Iran's Six Lesser-Known Historical Bridges

On a Bridge From  Past to Present
On a Bridge From  Past to Present

The age old, eye catching bridges of Iran that have carried the stories of hundreds of thousands of trampling feet throughout history, should not be left out when talking about Iran’s tourist attractions.

Dozens of articles and publications have been written about the world renowned Iran’s bridges such as Siosepol or Khajoo, but the list of ancient bridges exceeds 250.

Here is look at some of the oldest and most important bridges.

Dezful Bridge, Oldest in the World

The Old Bridge of Dezful, or as it is famously known, the Sassanid Bridge, is the oldest bridge in the world, still in use. It connects the two eastern and western sides of Dezful and was initially constructed in 260 AD to connect Jondishapur to Mesopotamia, according to

Jondishapur or Gondishapur was the intellectual center of the Sassanid Empire and the home of the Academy of Gondishapur, which persisted for several centuries after the Sassanids, as a Muslim institute of higher learning.

Shapur I ordered the building of the bridge after defeating the Romans, to facilitate the transfer of captured Roman soldiers, and for this reason the bridge is also known as Roman Bridge.

The bridge has been renovated several times during various dynasties, such as the Safavids.

Shapoori Bridge

Located in southern Khorramabad, Shapoori Bridge, another Sassanid bridge, connected the western part of Lorestan to the east, and Khuzestan Province and Ctesiphon, the capital city of the Parthian and the Sassanid Empires.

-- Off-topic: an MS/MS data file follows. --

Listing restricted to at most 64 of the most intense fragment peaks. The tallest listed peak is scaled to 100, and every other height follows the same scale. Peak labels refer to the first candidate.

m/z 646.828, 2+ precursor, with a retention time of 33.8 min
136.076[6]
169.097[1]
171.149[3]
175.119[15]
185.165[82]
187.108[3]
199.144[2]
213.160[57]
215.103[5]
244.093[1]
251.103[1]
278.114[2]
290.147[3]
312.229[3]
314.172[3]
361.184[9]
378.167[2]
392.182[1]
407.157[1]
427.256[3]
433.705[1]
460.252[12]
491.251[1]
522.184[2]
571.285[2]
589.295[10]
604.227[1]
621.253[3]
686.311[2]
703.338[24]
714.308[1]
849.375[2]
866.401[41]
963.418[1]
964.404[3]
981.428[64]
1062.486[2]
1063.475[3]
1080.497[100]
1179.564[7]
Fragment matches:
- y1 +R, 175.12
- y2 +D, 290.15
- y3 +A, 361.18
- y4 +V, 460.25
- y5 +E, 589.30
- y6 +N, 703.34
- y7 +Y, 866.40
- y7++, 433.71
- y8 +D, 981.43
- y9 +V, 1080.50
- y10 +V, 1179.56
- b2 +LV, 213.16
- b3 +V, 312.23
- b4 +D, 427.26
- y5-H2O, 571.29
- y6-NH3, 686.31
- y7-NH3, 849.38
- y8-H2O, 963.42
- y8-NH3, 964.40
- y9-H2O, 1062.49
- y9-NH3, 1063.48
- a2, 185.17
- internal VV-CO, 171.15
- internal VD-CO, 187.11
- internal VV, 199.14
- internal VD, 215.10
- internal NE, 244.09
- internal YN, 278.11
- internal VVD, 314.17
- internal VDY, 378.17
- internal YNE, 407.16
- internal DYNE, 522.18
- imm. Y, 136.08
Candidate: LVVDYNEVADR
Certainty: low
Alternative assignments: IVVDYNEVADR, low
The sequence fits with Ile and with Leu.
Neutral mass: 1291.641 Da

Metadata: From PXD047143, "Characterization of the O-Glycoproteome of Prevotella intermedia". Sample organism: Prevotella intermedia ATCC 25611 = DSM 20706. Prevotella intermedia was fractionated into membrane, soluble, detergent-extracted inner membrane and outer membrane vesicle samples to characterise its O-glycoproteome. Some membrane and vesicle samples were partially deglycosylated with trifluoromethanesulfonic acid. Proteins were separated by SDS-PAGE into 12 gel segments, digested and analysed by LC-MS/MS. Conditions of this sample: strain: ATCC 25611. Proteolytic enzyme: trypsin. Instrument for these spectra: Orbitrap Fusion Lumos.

Lorestan with more than 77 registered bridges from different eras of Iran history – ranging from Sassanid to Qajar – is known as the homeland of Iran’s Historical Bridges. Some archaeologists believe that after Egyptian pyramids, Lorestan’s stone bridges are the oldest stone structures from ancient times.

The bridge, also called ‘Tagh-e Pil-Eshkesah’ is 312 meters long and 10.75 meters high. It has 28 arches and 27 piles, each 61 square meters. Five of its arches are intact; the others have been destroyed by natural factors. The arches are shaped like wishbones. The piles and breakwaters are in the form of six lateral lozenges made of stone.

It is thought that the bridge may also have been used to distribute water.  As construction materials, mainly river stones were used, with stone chips in the arches, and truncated stones in the piles. The floor is paved in red block stones whose square shape has been eroded.

Shapoori Bridge is registered on the list of National Monuments.

Kashkan Bridge

Built over a river of the same name, Kashkan Bridge is situated along the ancient route of Shapurkhast (today’s Khorramabad) to Tarhan, a district in Koudasht county in Lorestan Province.  In the ancient writings Kashkan is called Kazhaki.  The local Lors of the region call it Kashkoo.

There are tablets with Kufic Arabic scripts on remains of the bridge, dating back to the 9th century CE. According to one scripts engraved on the base of the bridge was built in 392 AH (around 10 century AD), but archaeological excavations and architectural evidence dates it back to the Sassanid era.  It is thought that the date on the tablet could have been the date of one of the early renovations.

The bridge is 300 meters long, and originally had 11 columns and 12 arches, some parts of which are in a ruined state and have not survived. The highest point of the bridge is 26 meters high and lowest, 10.